Red Crescent helps villagers prepare for the next flood

Published: 29 December 2015 6:52 CET

By Ika Koeck, IFRC

In an effort to boost the preparedness of communities living in the flood-prone areas of Kelantan and Terengganu State, the Malaysian Red Crescent Society, with support from the International Federation of Red Cross and Red Crescent Societies (IFRC), recently held a boat handover ceremony for the National Society’s Kelantan branch and its five adopted villages.  

Five boats, equipped with life vests and first aid kits, were handed over to villages in Kuala Krai and Terengganu. Another boat, fitted with a high-powered engine, was given to the Red Crescent’s Kelantan branch to be used in future flood situations.  

In his speech during the ceremony, Yang Mulia Dato’ Raja Nazrin Raja Aznam, representative of the Malaysian Red Crescent Society Headquarters, said that for the past year, the National Society has been engaging in post-flood recovery projects. “With support from the IFRC, the Red Crescent has built 44 temporary houses in Kuala Krai, set up 44 latrines, and provided cash grants to 74 households,” he added. “We are now working hard to increase the capacity of communities and volunteers in search and rescue, water and sanitation and shelter.”

Kuala Krai was one of the worst hit villages in the Kelantan State during the December 2014 floods. In some areas, the water rose to over 30 metres, displacing 230,000 people in Kelantan and other states in the East Coast of Malaysia.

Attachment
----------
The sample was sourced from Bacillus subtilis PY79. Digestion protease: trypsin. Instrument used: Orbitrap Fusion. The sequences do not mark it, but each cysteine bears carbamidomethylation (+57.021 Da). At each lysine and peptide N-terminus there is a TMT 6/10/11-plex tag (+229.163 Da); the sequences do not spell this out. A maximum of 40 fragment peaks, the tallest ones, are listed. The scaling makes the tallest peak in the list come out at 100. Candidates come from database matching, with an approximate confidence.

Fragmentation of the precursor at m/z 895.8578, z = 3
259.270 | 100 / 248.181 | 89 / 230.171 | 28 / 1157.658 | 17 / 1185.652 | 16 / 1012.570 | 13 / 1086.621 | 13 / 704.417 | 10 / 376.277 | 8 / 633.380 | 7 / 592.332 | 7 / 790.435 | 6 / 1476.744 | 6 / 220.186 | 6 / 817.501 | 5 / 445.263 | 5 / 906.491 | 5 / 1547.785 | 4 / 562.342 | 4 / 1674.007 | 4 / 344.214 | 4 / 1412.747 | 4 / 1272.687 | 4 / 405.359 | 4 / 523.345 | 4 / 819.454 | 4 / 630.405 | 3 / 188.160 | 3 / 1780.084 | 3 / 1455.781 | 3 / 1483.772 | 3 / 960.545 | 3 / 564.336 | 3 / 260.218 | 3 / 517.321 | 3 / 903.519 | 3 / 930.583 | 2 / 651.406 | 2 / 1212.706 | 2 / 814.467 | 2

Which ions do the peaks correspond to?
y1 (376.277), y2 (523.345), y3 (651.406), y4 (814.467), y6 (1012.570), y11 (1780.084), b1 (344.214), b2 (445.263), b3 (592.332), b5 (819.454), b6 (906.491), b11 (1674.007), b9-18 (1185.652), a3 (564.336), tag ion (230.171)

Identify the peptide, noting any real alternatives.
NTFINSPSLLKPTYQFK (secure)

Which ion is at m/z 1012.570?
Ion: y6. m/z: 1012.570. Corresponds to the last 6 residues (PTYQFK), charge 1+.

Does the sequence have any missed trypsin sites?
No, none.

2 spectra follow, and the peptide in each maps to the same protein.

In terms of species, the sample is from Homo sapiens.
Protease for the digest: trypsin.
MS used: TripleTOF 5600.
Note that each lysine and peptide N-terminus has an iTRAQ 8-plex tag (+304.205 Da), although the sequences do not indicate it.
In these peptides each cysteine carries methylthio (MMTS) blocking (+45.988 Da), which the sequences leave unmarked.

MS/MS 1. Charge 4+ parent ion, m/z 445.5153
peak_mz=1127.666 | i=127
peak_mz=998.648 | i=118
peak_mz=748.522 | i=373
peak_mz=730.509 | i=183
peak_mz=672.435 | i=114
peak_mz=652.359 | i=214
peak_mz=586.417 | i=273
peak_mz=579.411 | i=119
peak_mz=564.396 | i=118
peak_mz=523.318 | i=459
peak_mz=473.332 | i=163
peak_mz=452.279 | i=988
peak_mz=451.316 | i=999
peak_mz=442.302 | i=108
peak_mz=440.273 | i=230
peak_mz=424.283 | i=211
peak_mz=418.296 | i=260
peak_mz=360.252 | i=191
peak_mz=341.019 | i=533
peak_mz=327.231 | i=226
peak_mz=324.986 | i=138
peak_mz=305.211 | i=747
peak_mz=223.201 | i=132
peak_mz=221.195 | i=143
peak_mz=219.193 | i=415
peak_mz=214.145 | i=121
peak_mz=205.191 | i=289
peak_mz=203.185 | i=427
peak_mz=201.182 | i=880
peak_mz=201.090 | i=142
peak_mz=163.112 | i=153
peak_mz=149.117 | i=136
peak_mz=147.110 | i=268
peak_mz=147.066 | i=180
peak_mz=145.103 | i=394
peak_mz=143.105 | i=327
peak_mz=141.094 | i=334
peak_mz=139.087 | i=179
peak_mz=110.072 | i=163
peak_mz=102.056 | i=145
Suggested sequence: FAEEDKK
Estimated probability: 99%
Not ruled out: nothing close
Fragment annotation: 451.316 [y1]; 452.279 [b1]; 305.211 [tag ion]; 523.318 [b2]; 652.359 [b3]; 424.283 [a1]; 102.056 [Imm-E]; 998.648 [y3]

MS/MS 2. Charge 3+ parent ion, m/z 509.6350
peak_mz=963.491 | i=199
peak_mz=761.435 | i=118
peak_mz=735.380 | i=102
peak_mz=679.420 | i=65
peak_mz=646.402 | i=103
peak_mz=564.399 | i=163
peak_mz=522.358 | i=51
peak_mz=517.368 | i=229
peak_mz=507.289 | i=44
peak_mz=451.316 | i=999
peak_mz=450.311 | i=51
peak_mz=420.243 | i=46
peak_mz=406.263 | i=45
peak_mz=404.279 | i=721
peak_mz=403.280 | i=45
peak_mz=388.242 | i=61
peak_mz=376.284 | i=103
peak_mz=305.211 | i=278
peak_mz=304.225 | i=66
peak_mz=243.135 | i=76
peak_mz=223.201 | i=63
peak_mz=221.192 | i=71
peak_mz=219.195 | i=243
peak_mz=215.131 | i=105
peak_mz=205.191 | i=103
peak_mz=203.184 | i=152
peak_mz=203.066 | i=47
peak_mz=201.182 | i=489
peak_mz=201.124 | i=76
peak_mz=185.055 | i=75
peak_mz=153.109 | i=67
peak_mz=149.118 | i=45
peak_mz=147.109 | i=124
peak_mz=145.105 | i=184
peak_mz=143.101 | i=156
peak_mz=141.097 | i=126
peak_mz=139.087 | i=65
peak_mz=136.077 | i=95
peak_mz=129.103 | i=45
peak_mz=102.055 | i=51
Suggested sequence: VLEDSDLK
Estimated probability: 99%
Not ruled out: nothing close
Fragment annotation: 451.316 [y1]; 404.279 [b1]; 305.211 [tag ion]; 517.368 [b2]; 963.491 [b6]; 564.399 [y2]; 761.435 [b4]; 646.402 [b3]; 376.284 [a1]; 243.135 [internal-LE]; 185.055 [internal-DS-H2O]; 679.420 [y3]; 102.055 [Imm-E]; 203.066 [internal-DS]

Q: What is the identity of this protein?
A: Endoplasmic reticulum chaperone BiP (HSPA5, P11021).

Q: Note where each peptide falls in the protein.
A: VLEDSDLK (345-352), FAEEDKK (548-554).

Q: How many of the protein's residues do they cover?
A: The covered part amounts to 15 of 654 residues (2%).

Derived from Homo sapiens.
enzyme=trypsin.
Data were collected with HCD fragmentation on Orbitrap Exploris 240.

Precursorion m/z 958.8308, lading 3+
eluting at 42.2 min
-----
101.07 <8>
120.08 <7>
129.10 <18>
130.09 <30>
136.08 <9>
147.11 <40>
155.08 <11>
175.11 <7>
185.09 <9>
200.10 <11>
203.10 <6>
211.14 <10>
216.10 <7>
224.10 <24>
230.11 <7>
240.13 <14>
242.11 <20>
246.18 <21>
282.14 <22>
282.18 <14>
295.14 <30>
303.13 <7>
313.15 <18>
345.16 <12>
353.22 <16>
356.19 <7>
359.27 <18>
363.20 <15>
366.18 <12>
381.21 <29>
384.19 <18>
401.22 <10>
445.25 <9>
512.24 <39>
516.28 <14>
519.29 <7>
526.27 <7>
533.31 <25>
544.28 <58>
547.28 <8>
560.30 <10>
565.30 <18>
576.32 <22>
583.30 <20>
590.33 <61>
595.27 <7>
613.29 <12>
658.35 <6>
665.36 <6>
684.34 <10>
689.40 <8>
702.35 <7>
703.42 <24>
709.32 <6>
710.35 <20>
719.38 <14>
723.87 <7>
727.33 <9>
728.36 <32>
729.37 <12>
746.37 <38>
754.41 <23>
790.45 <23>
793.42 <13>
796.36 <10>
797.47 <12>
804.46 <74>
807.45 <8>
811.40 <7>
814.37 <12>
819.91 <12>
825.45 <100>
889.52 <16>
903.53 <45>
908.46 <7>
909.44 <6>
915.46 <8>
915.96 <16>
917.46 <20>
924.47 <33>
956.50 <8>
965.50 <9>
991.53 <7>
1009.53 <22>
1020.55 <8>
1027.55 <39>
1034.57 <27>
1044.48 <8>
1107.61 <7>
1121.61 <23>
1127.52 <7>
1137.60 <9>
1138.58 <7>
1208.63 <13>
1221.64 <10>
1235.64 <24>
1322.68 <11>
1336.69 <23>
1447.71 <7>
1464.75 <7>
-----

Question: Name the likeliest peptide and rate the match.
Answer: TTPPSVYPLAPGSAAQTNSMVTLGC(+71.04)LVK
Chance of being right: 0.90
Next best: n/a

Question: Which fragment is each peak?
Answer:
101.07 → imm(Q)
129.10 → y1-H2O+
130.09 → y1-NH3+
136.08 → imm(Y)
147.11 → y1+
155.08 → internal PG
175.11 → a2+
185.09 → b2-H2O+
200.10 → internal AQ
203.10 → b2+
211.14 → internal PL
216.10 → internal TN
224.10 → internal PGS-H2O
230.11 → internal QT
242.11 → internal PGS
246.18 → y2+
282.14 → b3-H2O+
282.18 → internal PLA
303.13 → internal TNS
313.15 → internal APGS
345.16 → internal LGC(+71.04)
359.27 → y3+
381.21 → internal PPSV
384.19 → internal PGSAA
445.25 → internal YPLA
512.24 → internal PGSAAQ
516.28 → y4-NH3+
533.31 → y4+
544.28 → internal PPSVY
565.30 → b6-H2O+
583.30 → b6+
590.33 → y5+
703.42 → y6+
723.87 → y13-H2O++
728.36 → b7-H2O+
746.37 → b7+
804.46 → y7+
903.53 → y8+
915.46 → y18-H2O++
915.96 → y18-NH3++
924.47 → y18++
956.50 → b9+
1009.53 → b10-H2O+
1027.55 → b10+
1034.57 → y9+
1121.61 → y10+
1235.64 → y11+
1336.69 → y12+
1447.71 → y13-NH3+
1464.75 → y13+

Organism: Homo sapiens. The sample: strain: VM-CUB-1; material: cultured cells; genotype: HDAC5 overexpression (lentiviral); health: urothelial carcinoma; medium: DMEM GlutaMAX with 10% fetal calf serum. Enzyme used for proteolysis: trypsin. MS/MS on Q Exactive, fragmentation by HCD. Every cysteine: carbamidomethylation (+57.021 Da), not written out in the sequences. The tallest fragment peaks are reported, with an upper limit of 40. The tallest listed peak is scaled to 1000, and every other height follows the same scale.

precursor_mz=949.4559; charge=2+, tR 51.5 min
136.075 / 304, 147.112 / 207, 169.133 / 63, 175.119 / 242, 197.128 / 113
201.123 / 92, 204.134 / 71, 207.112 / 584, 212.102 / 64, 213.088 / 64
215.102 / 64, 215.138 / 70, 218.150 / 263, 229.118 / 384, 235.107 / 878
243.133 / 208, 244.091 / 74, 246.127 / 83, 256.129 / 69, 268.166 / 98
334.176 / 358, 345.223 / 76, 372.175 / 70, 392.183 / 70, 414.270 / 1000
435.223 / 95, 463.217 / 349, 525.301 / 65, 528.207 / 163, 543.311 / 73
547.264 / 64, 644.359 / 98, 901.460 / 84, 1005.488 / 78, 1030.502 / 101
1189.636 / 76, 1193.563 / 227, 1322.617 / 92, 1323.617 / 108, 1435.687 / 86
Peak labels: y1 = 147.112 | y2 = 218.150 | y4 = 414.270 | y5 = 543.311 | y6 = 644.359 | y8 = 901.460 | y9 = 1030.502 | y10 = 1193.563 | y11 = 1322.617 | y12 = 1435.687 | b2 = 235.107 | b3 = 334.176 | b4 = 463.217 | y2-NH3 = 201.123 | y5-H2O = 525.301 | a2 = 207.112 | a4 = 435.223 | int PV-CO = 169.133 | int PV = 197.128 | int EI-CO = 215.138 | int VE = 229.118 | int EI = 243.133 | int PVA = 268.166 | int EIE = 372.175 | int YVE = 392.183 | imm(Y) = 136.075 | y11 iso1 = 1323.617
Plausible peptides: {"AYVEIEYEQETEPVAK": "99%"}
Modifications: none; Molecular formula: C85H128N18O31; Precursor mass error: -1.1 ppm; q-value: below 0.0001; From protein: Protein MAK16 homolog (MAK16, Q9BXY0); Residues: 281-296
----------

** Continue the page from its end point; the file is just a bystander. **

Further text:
The IFRC also recently facilitated the country’s first Basic Shelter Training for participants from the Malaysian Red Crescent Society and other non-governmental organizations, including Mercy Malaysia, United Nations, Crest Malaysia and MESRA Kelantan. The four-day training involved theoretical and practical lessons on shelter building, with methods that will provide beneficiaries with temporary homes in the most efficient and quick manner.

IFRC Shelter Delegate Leeanne Marshall explained that the training would give participants from other organizations a better understanding and awareness on shelter response. “It’s great to share the IFRC’s best practices with different organizations,” she said. “This training will ensure that other humanitarian actors have contingency measures in place so that they will be prepared when it comes to future disasters.” She added that the training would also help participants understand that it takes more than having a roof over their beneficiaries’ heads to meet their needs. “The volunteers and participants have to take into consideration about other needs, like the location the shelter is being built and water sources, to name a few.”

Cheong Chee Keen, from CREST Malaysia, echoed Leeanne’s sentiments. “I’m glad that the IFRC and Malaysian Red Crescent organized this training,” he said. “It will give us the opportunity to see how we can improve our own processes when it comes to building temporary shelters.”